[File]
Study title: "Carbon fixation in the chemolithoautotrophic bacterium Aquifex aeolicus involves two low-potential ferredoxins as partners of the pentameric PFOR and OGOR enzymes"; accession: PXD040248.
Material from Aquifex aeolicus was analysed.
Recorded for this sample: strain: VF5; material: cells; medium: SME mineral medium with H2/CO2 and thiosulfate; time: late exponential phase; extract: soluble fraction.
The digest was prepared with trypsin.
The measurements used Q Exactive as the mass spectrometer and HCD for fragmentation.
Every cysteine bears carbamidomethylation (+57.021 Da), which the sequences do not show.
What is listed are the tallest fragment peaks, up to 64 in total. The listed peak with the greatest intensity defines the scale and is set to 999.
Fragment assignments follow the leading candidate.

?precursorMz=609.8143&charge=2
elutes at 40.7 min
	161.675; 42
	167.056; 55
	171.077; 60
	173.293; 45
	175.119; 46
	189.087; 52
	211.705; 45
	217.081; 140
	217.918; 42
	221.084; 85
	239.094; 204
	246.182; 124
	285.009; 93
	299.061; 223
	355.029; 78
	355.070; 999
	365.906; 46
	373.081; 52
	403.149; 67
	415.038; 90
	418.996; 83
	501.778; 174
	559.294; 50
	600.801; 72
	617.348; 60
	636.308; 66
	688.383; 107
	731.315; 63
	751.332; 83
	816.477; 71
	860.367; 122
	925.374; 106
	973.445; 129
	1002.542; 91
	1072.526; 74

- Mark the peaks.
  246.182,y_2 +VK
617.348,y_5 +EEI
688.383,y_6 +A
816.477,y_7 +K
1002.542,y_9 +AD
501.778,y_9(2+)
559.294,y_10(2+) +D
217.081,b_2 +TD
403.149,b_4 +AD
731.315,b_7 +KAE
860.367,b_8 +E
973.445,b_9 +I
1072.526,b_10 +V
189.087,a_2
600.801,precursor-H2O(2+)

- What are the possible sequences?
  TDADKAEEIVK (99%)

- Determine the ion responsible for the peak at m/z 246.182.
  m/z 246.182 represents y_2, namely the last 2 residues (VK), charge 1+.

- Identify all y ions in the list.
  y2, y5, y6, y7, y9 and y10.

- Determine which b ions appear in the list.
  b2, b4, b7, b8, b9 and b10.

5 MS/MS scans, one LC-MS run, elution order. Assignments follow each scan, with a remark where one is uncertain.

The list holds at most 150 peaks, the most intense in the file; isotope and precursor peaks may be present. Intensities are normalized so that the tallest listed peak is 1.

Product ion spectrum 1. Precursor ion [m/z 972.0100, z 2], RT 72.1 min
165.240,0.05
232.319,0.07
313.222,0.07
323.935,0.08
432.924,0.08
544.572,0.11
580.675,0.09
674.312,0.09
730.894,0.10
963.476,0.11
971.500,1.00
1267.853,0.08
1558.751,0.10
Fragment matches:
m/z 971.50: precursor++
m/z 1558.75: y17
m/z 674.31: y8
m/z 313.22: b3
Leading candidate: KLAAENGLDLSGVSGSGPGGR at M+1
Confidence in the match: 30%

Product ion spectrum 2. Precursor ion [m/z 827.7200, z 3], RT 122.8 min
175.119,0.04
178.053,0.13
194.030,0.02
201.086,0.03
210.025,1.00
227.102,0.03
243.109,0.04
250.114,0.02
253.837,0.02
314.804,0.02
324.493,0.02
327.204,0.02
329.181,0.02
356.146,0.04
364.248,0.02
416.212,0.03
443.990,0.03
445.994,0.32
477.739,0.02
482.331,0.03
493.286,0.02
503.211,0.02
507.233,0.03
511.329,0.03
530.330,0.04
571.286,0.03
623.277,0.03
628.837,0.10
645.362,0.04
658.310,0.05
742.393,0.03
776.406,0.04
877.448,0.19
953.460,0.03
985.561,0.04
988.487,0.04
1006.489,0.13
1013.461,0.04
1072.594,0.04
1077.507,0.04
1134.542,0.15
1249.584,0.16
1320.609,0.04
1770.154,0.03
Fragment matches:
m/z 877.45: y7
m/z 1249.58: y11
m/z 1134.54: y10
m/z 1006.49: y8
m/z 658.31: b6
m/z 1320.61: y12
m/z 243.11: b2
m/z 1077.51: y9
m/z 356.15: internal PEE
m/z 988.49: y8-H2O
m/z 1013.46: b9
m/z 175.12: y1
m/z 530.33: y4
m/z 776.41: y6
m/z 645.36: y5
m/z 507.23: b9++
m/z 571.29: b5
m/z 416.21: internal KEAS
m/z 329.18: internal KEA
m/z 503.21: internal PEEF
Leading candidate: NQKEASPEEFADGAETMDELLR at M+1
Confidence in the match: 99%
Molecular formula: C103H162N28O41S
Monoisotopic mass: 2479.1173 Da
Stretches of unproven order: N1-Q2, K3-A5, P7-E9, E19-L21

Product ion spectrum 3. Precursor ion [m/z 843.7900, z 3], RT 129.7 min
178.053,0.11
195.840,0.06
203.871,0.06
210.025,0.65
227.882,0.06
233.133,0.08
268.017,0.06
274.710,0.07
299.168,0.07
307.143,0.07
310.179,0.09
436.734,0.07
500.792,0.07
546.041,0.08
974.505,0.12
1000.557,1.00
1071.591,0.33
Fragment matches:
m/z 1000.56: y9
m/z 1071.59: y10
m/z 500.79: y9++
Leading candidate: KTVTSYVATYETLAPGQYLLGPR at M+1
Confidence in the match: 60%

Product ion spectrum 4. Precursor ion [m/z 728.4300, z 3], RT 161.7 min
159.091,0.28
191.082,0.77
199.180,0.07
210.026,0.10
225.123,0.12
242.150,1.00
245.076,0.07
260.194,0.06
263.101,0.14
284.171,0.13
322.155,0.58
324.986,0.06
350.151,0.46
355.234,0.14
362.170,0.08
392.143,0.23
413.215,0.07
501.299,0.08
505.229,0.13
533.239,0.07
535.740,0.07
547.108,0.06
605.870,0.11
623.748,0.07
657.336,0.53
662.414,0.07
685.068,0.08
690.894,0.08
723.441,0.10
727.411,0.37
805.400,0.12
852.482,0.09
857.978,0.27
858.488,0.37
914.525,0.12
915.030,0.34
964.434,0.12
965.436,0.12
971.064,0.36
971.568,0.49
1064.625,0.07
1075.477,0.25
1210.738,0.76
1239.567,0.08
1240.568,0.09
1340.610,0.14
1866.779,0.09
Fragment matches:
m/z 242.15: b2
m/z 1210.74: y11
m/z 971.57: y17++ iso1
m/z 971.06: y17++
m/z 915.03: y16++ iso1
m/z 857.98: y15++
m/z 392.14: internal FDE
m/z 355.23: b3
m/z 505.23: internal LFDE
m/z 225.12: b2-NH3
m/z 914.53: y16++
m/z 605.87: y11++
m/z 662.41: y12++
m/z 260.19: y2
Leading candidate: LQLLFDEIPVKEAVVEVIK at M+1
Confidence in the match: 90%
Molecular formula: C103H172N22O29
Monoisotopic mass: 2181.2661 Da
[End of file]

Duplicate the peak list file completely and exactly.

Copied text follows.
Study title: "Carbon fixation in the chemolithoautotrophic bacterium Aquifex aeolicus involves two low-potential ferredoxins as partners of the pentameric PFOR and OGOR enzymes"; accession: PXD040248.
Material from Aquifex aeolicus was analysed.
Recorded for this sample: strain: VF5; material: cells; medium: SME mineral medium with H2/CO2 and thiosulfate; time: late exponential phase; extract: soluble fraction.
The digest was prepared with trypsin.
The measurements used Q Exactive as the mass spectrometer and HCD for fragmentation.
Every cysteine bears carbamidomethylation (+57.021 Da), which the sequences do not show.
What is listed are the tallest fragment peaks, up to 64 in total. The listed peak with the greatest intensity defines the scale and is set to 999.
Fragment assignments follow the leading candidate.

?precursorMz=609.8143&charge=2
elutes at 40.7 min
	161.675; 42
	167.056; 55
	171.077; 60
	173.293; 45
	175.119; 46
	189.087; 52
	211.705; 45
	217.081; 140
	217.918; 42
	221.084; 85
	239.094; 204
	246.182; 124
	285.009; 93
	299.061; 223
	355.029; 78
	355.070; 999
	365.906; 46
	373.081; 52
	403.149; 67
	415.038; 90
	418.996; 83
	501.778; 174
	559.294; 50
	600.801; 72
	617.348; 60
	636.308; 66
	688.383; 107
	731.315; 63
	751.332; 83
	816.477; 71
	860.367; 122
	925.374; 106
	973.445; 129
	1002.542; 91
	1072.526; 74

- Mark the peaks.
  246.182,y_2 +VK
617.348,y_5 +EEI
688.383,y_6 +A
816.477,y_7 +K
1002.542,y_9 +AD
501.778,y_9(2+)
559.294,y_10(2+) +D
217.081,b_2 +TD
403.149,b_4 +AD
731.315,b_7 +KAE
860.367,b_8 +E
973.445,b_9 +I
1072.526,b_10 +V
189.087,a_2
600.801,precursor-H2O(2+)

- What are the possible sequences?
  TDADKAEEIVK (99%)

- Determine the ion responsible for the peak at m/z 246.182.
  m/z 246.182 represents y_2, namely the last 2 residues (VK), charge 1+.

- Identify all y ions in the list.
  y2, y5, y6, y7, y9 and y10.

- Determine which b ions appear in the list.
  b2, b4, b7, b8, b9 and b10.

5 MS/MS scans, one LC-MS run, elution order. Assignments follow each scan, with a remark where one is uncertain.

The list holds at most 150 peaks, the most intense in the file; isotope and precursor peaks may be present. Intensities are normalized so that the tallest listed peak is 1.

Product ion spectrum 1. Precursor ion [m/z 972.0100, z 2], RT 72.1 min
165.240,0.05
232.319,0.07
313.222,0.07
323.935,0.08
432.924,0.08
544.572,0.11
580.675,0.09
674.312,0.09
730.894,0.10
963.476,0.11
971.500,1.00
1267.853,0.08
1558.751,0.10
Fragment matches:
m/z 971.50: precursor++
m/z 1558.75: y17
m/z 674.31: y8
m/z 313.22: b3
Leading candidate: KLAAENGLDLSGVSGSGPGGR at M+1
Confidence in the match: 30%

Product ion spectrum 2. Precursor ion [m/z 827.7200, z 3], RT 122.8 min
175.119,0.04
178.053,0.13
194.030,0.02
201.086,0.03
210.025,1.00
227.102,0.03
243.109,0.04
250.114,0.02
253.837,0.02
314.804,0.02
324.493,0.02
327.204,0.02
329.181,0.02
356.146,0.04
364.248,0.02
416.212,0.03
443.990,0.03
445.994,0.32
477.739,0.02
482.331,0.03
493.286,0.02
503.211,0.02
507.233,0.03
511.329,0.03
530.330,0.04
571.286,0.03
623.277,0.03
628.837,0.10
645.362,0.04
658.310,0.05
742.393,0.03
776.406,0.04
877.448,0.19
953.460,0.03
985.561,0.04
988.487,0.04
1006.489,0.13
1013.461,0.04
1072.594,0.04
1077.507,0.04
1134.542,0.15
1249.584,0.16
1320.609,0.04
1770.154,0.03
Fragment matches:
m/z 877.45: y7
m/z 1249.58: y11
m/z 1134.54: y10
m/z 1006.49: y8
m/z 658.31: b6
m/z 1320.61: y12
m/z 243.11: b2
m/z 1077.51: y9
m/z 356.15: internal PEE
m/z 988.49: y8-H2O
m/z 1013.46: b9
m/z 175.12: y1
m/z 530.33: y4
m/z 776.41: y6
m/z 645.36: y5
m/z 507.23: b9++
m/z 571.29: b5
m/z 416.21: internal KEAS
m/z 329.18: internal KEA
m/z 503.21: internal PEEF
Leading candidate: NQKEASPEEFADGAETMDELLR at M+1
Confidence in the match: 99%
Molecular formula: C103H162N28O41S
Monoisotopic mass: 2479.1173 Da
Stretches of unproven order: N1-Q2, K3-A5, P7-E9, E19-L21

Product ion spectrum 3. Precursor ion [m/z 843.7900, z 3], RT 129.7 min
178.053,0.11
195.840,0.06
203.871,0.06
210.025,0.65
227.882,0.06
233.133,0.08
268.017,0.06
274.710,0.07
299.168,0.07
307.143,0.07
310.179,0.09
436.734,0.07
500.792,0.07
546.041,0.08
974.505,0.12
1000.557,1.00
1071.591,0.33
Fragment matches:
m/z 1000.56: y9
m/z 1071.59: y10
m/z 500.79: y9++
Leading candidate: KTVTSYVATYETLAPGQYLLGPR at M+1
Confidence in the match: 60%

Product ion spectrum 4. Precursor ion [m/z 728.4300, z 3], RT 161.7 min
159.091,0.28
191.082,0.77
199.180,0.07
210.026,0.10
225.123,0.12
242.150,1.00
245.076,0.07
260.194,0.06
263.101,0.14
284.171,0.13
322.155,0.58
324.986,0.06
350.151,0.46
355.234,0.14
362.170,0.08
392.143,0.23
413.215,0.07
501.299,0.08
505.229,0.13
533.239,0.07
535.740,0.07
547.108,0.06
605.870,0.11
623.748,0.07
657.336,0.53
662.414,0.07
685.068,0.08
690.894,0.08
723.441,0.10
727.411,0.37
805.400,0.12
852.482,0.09
857.978,0.27
858.488,0.37
914.525,0.12
915.030,0.34
964.434,0.12
965.436,0.12
971.064,0.36
971.568,0.49
1064.625,0.07
1075.477,0.25
1210.738,0.76
1239.567,0.08
1240.568,0.09
1340.610,0.14
1866.779,0.09
Fragment matches:
m/z 242.15: b2
m/z 1210.74: y11
m/z 971.57: y17++ iso1
m/z 971.06: y17++
m/z 915.03: y16++ iso1
m/z 857.98: y15++
m/z 392.14: internal FDE
m/z 355.23: b3
m/z 505.23: internal LFDE
m/z 225.12: b2-NH3
m/z 914.53: y16++
m/z 605.87: y11++
m/z 662.41: y12++
m/z 260.19: y2
Leading candidate: LQLLFDEIPVKEAVVEVIK at M+1
Confidence in the match: 90%
Molecular formula: C103H172N22O29
Monoisotopic mass: 2181.2661 Da